The reason is flexibility. You might have several different OSes on one hard disk (Windows, Linux, etc.), or you might have several different versions of the same OS. Therefore, it is better to have a OS-independed piece of code that knows where each OS installed on the hard disk resides, how to load each of them, which one to load, whether to present a menu or not, etc. This is a bootloader.
BIOS loads and executes code located in a pre-defined location on a hard disk (first sector). We call this code a bootloader, but technically if you installed Windows on a blank hard disk, this code is installed by Windows too, so you can call it part of Windows, especially since Windows bootloader cannot load any other OS besides Windows.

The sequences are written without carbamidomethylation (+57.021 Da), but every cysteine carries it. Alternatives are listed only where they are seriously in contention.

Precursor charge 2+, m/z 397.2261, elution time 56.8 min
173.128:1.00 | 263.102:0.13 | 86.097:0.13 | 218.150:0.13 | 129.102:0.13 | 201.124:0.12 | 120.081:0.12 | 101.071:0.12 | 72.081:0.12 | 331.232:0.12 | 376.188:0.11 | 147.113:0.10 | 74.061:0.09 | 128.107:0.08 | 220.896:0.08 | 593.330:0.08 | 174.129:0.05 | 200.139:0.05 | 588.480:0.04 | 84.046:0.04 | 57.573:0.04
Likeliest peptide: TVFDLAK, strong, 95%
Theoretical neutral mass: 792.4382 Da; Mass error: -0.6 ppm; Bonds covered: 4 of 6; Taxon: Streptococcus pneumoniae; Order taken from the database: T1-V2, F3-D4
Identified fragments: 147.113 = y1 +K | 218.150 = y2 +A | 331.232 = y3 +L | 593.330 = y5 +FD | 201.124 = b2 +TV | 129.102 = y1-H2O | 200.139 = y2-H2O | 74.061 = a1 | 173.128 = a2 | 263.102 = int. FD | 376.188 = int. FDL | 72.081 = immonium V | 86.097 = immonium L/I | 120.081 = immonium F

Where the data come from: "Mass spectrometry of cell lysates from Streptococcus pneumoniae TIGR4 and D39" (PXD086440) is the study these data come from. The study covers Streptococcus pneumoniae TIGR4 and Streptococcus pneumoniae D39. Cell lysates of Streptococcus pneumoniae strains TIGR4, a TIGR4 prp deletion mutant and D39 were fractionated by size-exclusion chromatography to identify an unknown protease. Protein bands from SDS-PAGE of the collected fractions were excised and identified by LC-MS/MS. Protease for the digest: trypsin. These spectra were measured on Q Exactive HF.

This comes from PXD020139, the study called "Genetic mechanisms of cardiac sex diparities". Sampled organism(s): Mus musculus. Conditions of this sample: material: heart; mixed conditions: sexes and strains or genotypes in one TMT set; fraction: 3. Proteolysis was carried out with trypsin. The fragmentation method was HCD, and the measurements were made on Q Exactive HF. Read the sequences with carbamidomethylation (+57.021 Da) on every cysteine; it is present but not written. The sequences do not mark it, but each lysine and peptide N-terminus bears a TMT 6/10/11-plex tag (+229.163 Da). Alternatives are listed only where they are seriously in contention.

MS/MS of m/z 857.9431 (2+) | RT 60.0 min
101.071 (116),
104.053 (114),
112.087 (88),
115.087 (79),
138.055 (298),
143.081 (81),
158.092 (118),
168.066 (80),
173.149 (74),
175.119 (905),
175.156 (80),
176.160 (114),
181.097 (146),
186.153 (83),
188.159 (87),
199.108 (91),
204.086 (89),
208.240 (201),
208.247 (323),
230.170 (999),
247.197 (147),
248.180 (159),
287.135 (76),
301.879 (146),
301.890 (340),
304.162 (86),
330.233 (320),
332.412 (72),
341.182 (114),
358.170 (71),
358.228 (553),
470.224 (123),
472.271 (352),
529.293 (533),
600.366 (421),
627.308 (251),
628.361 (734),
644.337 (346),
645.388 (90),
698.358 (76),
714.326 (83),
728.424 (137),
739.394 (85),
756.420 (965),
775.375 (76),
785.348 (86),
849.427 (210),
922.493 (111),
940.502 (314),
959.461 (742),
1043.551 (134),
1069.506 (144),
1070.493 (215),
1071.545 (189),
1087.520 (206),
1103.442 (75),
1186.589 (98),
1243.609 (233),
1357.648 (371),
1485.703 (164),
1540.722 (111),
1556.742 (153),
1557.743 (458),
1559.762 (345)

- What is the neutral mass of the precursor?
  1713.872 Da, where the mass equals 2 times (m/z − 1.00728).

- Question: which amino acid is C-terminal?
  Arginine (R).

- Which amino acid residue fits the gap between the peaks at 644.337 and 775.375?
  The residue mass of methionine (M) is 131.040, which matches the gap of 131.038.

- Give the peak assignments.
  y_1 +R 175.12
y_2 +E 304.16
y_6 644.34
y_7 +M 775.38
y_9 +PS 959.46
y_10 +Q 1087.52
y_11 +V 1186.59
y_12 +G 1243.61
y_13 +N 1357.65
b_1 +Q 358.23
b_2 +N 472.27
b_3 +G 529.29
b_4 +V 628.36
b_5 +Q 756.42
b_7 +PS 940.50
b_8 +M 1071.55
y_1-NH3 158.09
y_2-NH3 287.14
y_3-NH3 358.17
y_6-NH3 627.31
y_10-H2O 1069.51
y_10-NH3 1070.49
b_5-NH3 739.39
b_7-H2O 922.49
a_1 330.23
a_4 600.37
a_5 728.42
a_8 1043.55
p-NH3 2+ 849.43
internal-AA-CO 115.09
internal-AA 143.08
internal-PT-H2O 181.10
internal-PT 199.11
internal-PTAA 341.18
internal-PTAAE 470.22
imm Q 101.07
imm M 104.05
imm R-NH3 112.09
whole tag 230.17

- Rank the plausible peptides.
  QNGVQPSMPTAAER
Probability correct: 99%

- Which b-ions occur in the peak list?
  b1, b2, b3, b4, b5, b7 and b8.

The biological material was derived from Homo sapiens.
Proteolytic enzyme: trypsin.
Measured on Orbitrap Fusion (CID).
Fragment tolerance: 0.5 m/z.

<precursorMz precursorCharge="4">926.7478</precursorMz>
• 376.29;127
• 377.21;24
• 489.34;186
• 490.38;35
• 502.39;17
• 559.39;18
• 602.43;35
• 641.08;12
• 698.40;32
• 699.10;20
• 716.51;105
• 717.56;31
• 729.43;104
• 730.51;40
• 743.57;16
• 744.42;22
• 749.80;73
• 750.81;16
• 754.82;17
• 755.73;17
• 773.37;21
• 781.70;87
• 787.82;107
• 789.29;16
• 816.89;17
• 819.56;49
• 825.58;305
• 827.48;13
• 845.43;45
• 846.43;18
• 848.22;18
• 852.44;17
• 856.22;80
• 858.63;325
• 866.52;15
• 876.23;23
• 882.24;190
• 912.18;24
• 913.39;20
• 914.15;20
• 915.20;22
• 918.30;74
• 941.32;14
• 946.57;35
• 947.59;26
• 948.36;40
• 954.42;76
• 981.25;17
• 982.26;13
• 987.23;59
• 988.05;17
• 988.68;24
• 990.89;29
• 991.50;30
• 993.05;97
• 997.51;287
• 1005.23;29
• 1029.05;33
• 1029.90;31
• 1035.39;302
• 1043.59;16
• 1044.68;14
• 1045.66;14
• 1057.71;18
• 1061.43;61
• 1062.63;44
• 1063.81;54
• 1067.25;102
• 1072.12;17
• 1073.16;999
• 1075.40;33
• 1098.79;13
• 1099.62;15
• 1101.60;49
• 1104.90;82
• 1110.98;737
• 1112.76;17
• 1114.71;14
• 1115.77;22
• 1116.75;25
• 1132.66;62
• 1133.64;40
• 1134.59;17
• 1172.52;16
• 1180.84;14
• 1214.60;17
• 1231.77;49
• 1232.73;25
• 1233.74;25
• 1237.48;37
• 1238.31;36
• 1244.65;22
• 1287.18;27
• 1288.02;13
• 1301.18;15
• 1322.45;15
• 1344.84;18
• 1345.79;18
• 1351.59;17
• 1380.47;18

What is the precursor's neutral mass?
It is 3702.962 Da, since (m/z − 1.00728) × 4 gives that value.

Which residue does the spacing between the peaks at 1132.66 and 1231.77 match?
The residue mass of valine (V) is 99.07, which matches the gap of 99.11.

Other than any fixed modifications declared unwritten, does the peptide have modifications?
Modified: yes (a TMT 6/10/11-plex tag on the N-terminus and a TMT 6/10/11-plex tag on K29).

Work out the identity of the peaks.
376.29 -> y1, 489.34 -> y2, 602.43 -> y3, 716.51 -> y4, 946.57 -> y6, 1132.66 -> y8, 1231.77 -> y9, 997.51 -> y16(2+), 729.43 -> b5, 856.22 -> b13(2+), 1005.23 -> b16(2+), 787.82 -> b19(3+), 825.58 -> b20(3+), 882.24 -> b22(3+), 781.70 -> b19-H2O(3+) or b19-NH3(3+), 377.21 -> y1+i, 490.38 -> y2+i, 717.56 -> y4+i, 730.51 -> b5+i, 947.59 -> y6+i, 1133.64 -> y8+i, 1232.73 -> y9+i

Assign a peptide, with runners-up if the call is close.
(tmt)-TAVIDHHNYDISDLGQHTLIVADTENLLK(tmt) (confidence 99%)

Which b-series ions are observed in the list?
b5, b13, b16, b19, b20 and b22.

Regarding first software program that runs when a computer starts: the firmware/software distinction is pretty thin, and modern computer's startup process is very complicated. BIOS in itself is also not a monolithic program, but several distinct stages chained together. However, bootloader is the first user-changable code that runs. This is the first piece of code that the user can damage, erase, infect with a virus, etc. So I suppose while technically BIOS is the first software that runs, bootloader is first in a sense that if computer doesn't boot user needs to check whether it is ok.